The advent of moving pictures has seldom been better chronicled than by Nae Caranfil’s long-time coming labour of cinematic love.
In his pre-screening remarks, Caranfil explained that he’d written the script two decades ago. After fortuitously being read by David Putman (many writers’ work never gets to even that stage) the project was deemed “too big for Enigma [Films], too small for Columbia [Pictures].” The irascible director/writer cheekily opined that if only Columbia had made his film they would still be in business today [the famous brand was purchased by Sony in 1989]. He dreams too much in Technicolor®, methinks.
Fortunately for Romanians and audiences worldwide, the financing was finally arranged (mercifully before the current credit crunch, cross-reference below).
The result is a fascinating tapestry of clips from the 1912 original The War for Independence (its director, Grigore Brezeanu, provides the model for Caranfil’s protagonist) a quasi-documentary of the earliest days of filmmaking Romanian style. Its full of a marvellous undercurrent of fading theatrical legends-in-their-own-minds coming to grips with the end of their reign as the much wider distribution of their previously private domain (attended only by those affluent enough to pay homage to these gods of the stage) for a comparable pittance deigned to admit, well, commoners.
Man-about-town, failed-actor, Grig (Marius Florea Vizante in a first-rate performance) opts to abandon his father’s career (Romania’s favourite comic actor) and embrace the merging silent-movie technology after he doesn’t make the cut for the national acting school.
To avoid the humiliation of becoming a cloakroom attendant in Dad’s workplace (the National Theatre of Romania), Grig creatively bamboozles the wealthy Leon (Ovidiu Niculescu plays the conniving financier in a totally convincing manner) who is cinematically coerced into funding the unheard of screen time of two hours required for the wily director’s first major feature (Caranfil comes in with all of that plus 15 minutes more). This early epic will recreate Romania’s uprising and banishment of the Turks in 1877.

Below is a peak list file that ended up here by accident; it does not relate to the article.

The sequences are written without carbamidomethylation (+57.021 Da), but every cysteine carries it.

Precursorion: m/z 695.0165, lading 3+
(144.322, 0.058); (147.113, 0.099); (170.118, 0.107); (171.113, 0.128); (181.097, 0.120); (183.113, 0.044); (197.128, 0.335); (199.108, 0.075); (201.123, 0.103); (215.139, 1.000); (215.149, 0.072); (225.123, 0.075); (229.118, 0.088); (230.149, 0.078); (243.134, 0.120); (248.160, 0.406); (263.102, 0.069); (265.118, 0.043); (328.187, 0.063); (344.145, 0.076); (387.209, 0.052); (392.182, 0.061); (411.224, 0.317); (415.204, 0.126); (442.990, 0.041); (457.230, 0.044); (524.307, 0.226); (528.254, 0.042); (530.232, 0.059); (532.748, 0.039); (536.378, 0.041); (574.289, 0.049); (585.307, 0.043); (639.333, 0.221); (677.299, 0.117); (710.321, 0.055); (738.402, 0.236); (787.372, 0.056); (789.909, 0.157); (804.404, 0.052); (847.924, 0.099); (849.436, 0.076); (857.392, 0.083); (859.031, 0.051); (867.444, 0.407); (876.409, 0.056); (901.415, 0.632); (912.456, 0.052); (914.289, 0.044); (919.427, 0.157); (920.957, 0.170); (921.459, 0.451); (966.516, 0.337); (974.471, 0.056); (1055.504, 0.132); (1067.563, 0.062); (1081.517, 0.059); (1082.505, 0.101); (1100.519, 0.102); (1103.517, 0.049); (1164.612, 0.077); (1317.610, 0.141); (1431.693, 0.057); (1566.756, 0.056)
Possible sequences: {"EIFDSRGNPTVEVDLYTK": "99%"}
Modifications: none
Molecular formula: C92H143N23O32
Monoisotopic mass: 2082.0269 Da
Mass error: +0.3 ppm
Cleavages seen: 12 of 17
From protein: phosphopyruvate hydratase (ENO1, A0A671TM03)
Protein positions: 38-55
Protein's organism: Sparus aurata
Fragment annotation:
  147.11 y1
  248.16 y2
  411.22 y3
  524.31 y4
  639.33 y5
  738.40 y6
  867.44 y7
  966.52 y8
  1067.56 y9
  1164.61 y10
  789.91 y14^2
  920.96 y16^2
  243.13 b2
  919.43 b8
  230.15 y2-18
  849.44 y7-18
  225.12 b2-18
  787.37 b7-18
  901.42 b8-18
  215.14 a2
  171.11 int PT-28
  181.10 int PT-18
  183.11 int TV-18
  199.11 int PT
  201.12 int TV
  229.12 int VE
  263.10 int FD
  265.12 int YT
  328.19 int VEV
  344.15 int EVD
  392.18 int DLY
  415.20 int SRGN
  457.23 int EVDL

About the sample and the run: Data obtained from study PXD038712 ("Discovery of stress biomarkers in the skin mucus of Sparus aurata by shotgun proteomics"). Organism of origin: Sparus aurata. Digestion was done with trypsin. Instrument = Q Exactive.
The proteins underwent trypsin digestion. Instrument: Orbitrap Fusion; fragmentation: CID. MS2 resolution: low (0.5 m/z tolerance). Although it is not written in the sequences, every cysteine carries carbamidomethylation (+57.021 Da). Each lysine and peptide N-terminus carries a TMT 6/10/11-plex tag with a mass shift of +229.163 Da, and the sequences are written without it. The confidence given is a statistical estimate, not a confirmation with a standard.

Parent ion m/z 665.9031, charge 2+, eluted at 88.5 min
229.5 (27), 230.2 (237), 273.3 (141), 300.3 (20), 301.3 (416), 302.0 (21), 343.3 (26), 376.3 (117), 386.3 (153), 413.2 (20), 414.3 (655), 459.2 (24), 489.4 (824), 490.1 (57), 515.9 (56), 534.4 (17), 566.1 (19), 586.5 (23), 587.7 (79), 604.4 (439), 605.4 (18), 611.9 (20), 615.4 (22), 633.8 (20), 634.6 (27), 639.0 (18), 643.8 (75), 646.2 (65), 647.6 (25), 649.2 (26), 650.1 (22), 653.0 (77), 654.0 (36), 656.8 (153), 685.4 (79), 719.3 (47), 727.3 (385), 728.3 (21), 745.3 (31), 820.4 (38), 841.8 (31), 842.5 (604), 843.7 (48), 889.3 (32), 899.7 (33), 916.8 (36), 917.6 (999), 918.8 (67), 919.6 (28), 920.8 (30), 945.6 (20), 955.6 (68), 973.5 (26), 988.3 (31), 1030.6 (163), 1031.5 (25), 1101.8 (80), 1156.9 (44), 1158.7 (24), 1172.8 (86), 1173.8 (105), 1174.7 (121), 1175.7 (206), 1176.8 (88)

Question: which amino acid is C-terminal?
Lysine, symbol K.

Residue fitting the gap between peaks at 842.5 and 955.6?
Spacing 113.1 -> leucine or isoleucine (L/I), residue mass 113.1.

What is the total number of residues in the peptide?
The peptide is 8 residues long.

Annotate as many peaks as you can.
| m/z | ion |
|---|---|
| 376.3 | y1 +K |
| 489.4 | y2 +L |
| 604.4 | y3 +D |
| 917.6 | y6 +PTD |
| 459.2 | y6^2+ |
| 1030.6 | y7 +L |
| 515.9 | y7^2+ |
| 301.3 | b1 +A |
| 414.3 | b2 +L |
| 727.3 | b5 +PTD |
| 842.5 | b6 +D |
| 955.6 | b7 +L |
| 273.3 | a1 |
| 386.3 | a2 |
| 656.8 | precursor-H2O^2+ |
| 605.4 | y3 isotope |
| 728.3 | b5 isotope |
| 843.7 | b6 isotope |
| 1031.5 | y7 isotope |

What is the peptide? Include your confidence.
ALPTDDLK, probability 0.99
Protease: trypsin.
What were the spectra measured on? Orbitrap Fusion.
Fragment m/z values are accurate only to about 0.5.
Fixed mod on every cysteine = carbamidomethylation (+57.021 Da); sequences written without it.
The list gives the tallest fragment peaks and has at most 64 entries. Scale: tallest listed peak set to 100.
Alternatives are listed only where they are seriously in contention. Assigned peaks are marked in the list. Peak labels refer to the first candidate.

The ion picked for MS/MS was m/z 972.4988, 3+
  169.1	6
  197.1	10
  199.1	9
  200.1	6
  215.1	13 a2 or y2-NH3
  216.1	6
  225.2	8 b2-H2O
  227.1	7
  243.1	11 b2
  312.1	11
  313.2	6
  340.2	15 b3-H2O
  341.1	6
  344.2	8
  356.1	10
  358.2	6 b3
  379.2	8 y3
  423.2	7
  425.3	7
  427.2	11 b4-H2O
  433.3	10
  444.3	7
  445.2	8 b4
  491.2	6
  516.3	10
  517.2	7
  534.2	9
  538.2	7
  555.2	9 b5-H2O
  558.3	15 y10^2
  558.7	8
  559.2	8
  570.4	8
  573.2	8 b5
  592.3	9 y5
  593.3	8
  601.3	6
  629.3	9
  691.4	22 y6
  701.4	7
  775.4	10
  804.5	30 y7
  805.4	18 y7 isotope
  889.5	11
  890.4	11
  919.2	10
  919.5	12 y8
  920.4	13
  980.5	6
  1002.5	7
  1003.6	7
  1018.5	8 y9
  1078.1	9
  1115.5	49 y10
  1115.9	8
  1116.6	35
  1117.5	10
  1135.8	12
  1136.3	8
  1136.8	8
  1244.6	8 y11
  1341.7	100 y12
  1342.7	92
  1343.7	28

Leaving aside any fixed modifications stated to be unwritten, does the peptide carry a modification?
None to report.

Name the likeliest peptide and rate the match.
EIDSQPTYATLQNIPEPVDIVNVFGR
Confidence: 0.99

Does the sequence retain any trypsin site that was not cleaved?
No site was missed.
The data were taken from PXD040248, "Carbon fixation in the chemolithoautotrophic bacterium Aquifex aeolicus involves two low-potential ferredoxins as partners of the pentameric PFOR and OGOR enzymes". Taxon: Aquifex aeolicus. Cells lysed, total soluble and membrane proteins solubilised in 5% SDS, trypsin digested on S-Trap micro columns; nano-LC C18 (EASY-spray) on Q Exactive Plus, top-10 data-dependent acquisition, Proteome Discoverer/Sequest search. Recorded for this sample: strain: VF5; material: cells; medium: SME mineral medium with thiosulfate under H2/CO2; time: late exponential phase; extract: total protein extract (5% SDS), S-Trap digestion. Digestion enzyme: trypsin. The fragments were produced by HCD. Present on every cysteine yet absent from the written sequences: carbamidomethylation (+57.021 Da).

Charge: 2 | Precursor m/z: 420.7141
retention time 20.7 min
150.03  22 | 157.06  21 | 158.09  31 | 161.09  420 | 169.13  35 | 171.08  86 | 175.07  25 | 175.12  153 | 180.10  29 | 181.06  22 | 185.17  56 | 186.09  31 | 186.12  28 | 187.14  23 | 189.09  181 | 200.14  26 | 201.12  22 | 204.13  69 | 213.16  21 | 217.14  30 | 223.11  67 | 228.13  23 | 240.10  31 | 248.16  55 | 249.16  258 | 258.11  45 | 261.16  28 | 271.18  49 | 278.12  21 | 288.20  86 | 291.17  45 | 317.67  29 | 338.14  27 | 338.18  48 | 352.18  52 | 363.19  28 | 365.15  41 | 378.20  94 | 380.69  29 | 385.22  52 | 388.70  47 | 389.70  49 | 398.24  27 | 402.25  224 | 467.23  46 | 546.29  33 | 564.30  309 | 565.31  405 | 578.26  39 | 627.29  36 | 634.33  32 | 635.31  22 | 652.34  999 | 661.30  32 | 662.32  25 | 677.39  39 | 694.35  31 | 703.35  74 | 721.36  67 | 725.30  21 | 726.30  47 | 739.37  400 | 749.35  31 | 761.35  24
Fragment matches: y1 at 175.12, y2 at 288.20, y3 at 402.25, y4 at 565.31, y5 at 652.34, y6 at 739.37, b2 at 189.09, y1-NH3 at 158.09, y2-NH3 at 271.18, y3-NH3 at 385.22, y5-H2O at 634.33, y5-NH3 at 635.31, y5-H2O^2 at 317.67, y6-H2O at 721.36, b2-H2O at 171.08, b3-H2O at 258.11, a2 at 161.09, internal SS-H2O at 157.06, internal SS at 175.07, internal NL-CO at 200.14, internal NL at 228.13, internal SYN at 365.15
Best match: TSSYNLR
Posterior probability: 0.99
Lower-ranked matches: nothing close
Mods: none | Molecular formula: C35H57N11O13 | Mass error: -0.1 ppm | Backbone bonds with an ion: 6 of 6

The recreation of the recreation provides many of the film’s funniest moments—not the least of which are four dotty generals (retired) with selective memory being hired to redirect the long-past campaign. But since none of them are Turks, no “orders” are provided to the hundreds of extras eager for their moment before the temperamental camera. Their dithering drives the frustrated Grig to mount an assault of his own, forcing his banker to fire the hapless commanders even as Leon brandishes a gleaming sabre—foreshadowing of a high order.
Emilia, the love interest, comes in the alluring, fictional form of Mirela Zeta. At times a life-drawing model, social climber and doomed actor she captures Grig’s libido early on but has to endure a long-running cold water gag that loses steam by its last splash.
Even as the cans of film are being edited in Paris (the three-dimensional images depicting the troupe’s journey to the City of Lights is both economically sound and visually pleasing), Leon is treacherously busy proving his mantra that “an investment is not a gift.” Producers of all stripes will either relish his cunning or bemoan his unscrupulous treachery—something for all moralists here.
Caranfil has done a remarkable job in this intriguing production that offers insight, invention and fantastic images at the dawn of feature-length film. Like so many “threats” to live performances of all disciplines, the initial novelty of moving pictures then their entrenchment into the mainstream of cultural life has only enhanced and improved the work of those who—night after night—prove again and again that all the world still loves the stage. Look no further than to Christopher Plummer as just one magnificent example. JWR